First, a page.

Steamboat Springs The ongoing drought in Colorado means area agriculture producers face tough decisions in the coming months on selling livestock, grazing, buying hay and supplementing feed.
Colorado State Cooperative Extension offices from Routt, Moffat, Grand and Jackson counties will present a forum next week that is aimed at helping ranchers make those decisions. The forum is at 7 p.m. Wednesday at Olympian Hall.
"Basically, we want people to know where we are with the drought," Moffat County extension officer Ann Franklin said.
With one of the lowest snowpacks in memory this winter, experts say the state could suffer the worst drought in its recorded history. For ranchers, that means forage for livestock could run thin by the fall.
To avoid the high costs of feeding the animals by other means, some ranchers are selling off cattle already, Franklin said.
Dave Blackstone, a natural resource specialist for the Bureau of Land Management, said grazing already has been affected from the drought.
"Forage conditions are not as good as we hoped," Blackstone said.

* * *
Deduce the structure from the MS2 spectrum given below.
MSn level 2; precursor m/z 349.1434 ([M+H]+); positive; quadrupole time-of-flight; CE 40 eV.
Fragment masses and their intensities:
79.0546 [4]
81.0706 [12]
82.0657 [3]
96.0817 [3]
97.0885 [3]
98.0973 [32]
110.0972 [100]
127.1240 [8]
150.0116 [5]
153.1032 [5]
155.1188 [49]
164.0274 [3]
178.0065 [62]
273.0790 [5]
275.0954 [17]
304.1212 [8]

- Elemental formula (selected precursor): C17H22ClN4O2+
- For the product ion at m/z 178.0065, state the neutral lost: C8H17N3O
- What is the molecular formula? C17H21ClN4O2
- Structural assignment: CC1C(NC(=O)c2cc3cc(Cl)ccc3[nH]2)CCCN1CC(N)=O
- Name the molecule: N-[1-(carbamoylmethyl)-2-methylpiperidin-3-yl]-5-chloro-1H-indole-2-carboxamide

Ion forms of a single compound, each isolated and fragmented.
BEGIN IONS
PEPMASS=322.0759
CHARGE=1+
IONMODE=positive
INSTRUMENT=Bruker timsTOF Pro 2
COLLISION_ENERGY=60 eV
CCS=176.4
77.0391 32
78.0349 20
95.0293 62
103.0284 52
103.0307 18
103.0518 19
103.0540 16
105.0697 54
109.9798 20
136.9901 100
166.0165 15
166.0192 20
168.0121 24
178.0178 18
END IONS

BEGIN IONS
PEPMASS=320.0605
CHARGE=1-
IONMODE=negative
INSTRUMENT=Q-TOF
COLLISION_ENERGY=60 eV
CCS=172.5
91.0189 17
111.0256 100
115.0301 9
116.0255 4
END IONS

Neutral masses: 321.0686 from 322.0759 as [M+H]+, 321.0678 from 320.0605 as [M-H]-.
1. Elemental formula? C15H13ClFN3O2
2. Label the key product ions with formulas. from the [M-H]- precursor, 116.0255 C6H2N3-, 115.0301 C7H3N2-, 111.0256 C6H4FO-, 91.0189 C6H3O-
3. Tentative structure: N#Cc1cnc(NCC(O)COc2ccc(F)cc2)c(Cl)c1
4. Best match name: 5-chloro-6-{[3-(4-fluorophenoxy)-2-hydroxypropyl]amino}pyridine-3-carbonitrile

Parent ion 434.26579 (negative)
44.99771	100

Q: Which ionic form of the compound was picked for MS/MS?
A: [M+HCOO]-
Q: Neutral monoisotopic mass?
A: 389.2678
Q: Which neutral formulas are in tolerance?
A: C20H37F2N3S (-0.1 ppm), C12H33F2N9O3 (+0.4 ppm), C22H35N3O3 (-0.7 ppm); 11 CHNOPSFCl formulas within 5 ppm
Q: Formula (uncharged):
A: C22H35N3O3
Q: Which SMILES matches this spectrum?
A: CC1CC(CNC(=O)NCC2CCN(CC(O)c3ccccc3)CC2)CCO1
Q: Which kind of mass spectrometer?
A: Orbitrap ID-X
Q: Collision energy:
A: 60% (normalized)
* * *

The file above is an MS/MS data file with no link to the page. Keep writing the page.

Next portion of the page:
The BLM manages 1.3 million acres of public land in Northwest Colorado, most of it used for livestock grazing by private ranchers. Blackstone said ranchers are going through their grazing rotations faster than normal.
"There hasn't been much growth on it and we do have some concerns. Not about grazing right now, but grazing through the fall," Blackstone said.
By fall, there may not be enough forage for livestock on the BLM land. That could force the amount of grazing allowed on the public spaces to be scaled back.
"We have had some people who have sold livestock in anticipation of that," he said.
On private land, Franklin said many ranchers prepare for such a situation by grazing less livestock on areas during normal conditions.
"It's kind of like putting money in the bank," she said.
However, even for the most prepared, there will be some impact for everyone if the drought is as bad as has been forecasted.
The drought also is detrimental to hay yields in the summer, Franklin said.
Many local agriculture producers depend on their hay yields to feed livestock through the winter. Other ranchers buy all their hay for the winter.
A hay shortage means ranchers will be forced to choose between paying exorbitant prices to feed through the winter or selling animals early.
Franklin said selling off cattle early could force ranchers to accept prices below market value. And selling off more animals than planned can reduce the quality of the breeding stock in the herd.
At the forum, Rod Sharp, agriculture and business management specialist, will talk about selling livestock versus buying hay.
Other issues connected to the drought to be covered include irrigation, grazing permits and alternative feeds.